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Salah Shehade

Salah Shehade
Native name صلاح شحادة
Born 24 February 1953
Beit Hanoun, Gaza
Died 22 July 2002(2002-07-22) (aged 49)
Gaza City, Gaza
Organization Hamas
Religion Sunni Islam

Salah Mustafa Muhammad Shehade صلاح شحادة (or Shehadeh; 24 February 1953 – 22 July 2002) was a member of the Palestinian Islamist movement Hamas. He led the Izz ad-Din al-Qassam Brigades military wing of Hamas, until his targeted killing by Israel.[1][2]


  • Activities 1
  • Killing 2
  • Reaction 3
  • Fatalities 4
    • Legal responses 4.1
  • See also 5
  • References 6


Born in Gaza and a member of Hamas since the formation of the group in 1987, he quickly became one of its most influential leaders and was arrested a few times by Israel or the Palestinian Authority. After Yahya Ayash's death, in 1996, Shehade became a top leader in the group, along with Mohammed Deif and Adnan al-Ghoul.

During the Al-Aqsa Intifada, Israel accused Shehade of masterminding several attacks against both Israeli soldiers and civilians in the Gaza strip and in Israel proper. He was given a twelve year prison sentence but released 14 May 2000.[3] It was reported that Shehade was involved in the production of Qassam rockets, fired against Israeli civilian targets, and other homemade weapons, as well as smuggling military equipment into Gaza.[1] He led the Izz ad-Din al-Qassam Brigades military wing of Hamas during a period which saw a campaign of suicide attacks against Israeli civilian targets which caused the deaths of hundreds of Israeli civilians. As a leader of the Hamas military wing he oversaw Hamas field commanders in Gaza and the West Bank and defined the policy of terror attacks by Hamas.[2]


On 22 July 2002, the [5] 27 reserve pilots, among them Iftach Spector, signed a pilots' letter refusing to fly assassination sorties over Gaza and the West Bank in protest at the operation.[6]


The attack received widespread condemnation from other Middle Eastern nations, Western Europe, and the United States. Ariel Sharon initially praised it as "one of our greatest successes", but later told Yediot Ahronot that "[H]ad I known the outcome, I would have postponed the assassination."[7]


Fatalities of the attack are as follows:[8]

  • Salah Mustafa Shahadeh, 49-year-old man (object of the targeted killing)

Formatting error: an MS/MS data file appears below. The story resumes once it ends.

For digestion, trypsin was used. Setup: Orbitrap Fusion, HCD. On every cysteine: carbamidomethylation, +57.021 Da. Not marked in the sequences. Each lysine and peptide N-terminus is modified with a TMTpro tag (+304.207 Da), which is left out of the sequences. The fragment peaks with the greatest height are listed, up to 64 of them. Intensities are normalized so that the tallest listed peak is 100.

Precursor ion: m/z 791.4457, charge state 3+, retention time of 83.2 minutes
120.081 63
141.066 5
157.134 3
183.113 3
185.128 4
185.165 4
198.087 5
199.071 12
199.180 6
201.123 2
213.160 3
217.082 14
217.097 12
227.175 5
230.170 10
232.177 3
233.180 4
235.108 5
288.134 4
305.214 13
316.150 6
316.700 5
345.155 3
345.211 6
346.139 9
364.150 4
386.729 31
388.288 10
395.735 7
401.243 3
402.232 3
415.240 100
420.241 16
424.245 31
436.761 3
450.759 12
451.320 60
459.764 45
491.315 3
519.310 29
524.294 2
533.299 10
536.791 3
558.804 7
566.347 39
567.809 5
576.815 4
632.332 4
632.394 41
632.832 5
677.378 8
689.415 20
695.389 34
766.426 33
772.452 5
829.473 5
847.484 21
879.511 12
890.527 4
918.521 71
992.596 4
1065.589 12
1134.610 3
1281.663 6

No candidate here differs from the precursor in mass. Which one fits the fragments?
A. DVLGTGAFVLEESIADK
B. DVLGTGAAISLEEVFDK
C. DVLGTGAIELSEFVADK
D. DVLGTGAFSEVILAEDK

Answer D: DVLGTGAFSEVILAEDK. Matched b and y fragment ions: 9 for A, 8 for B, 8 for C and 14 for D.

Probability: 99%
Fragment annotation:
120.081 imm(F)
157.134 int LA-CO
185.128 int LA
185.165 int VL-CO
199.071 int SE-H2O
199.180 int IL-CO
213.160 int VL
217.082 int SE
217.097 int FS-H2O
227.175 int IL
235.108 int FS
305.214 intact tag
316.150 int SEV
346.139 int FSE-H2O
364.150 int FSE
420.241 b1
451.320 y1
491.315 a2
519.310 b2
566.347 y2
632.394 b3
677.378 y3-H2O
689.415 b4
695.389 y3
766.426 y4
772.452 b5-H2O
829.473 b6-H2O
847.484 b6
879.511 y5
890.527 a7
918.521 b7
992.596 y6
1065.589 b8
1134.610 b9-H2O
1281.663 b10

• Laila Khamis Shahadeh, 41-year-old woman
  • Iman Salah Shahadeh, 14-year-old girl
  • Iman Hassan Matar, 27-year-old woman
  • Alaa Muhammad Matar, 11-year-old girl
  • Dunia Rami Matar, 5-year-old girl
  • Muhammad Raed Matar, 4-year-old boy
  • Aiman Raed Matar, 2-year-old boy
  • Dina Raed Matar, Under 1-year-old girl
  • Muna Fahmi al-Huti, 22-year-old woman
  • Subhi Mahmoud al-Huti, 5-year-old boy
  • Muhammad Mahmoud al-Huti, 3-year-old boy
  • Zaher Saleh Nassar, 37-year-old man (object of the targeted killing)
  • Yusef Subhi 'Ali a-Shawa, 42-year-old man
  • Khader Muhammad a-Sa'idi, 67-year-old man (died of wounds 9 August 2002)

Legal responses

Human rights organizations around the world, including in Israel, severely criticized the attack, proclaiming that the intentional dropping of a one-ton bomb in the middle of the night on a dense civilian neighborhood is tantamount to a war crime. The Gush Shalom movement also threatened to turn the pilot over to the International Court of Justice in The Hague.[9] Israeli Air Force Chief Dan Halutz, who was abroad during the bombing itself but was still accountable as IAF commander, gave an interview to Haaretz, published on 21 August 2002. To his pilots he said:

[To pilots] Guys, ... you can sleep well at night. I also sleep well by the way. You aren't the ones who choose the targets, and you were not the ones who chose the target in this particular case. You are not responsible for the contents of the target. Your execution was perfect. Superb. And I repeat again: There is no problem here that concerns you. You did exactly what you were instructed to do. You did not deviate from that by so much as a millimeter to the right or to the left. And anyone who has a problem with that is invited to see me. When asked whether the operation was morally wrong because of the toll on some civilians, Halutz answered that the planning included moral consideration and that a mistake or an accident did not make it such. When the reporter asked about the feelings of a pilot when he drops a bomb, Halutz answered:
No. That is not a legitimate question and it is not asked. But if you nevertheless want to know what I feel when I release a bomb, I will tell you: I feel a light bump to the plane as a result of the bomb's release. A second later it's gone, and that's all. That is what I feel.

In the same interview Halutz denounced the left-wing groups who attacked the pilots and called to have them tried for "treason":

Is this the public for which the Israel Defense Forces is fighting day in and day out? All those bleeding hearts who have the gall to use Mafioso methods of blackmail against fighters – I don't recall that they ever threatened to turn over one of the arch-terrorists, the terrorists who have killed many Israeli civilians, to The Hague. What I have to say about those people is that this is a democracy, where everyone can always express his opinion. But not to be a traitor.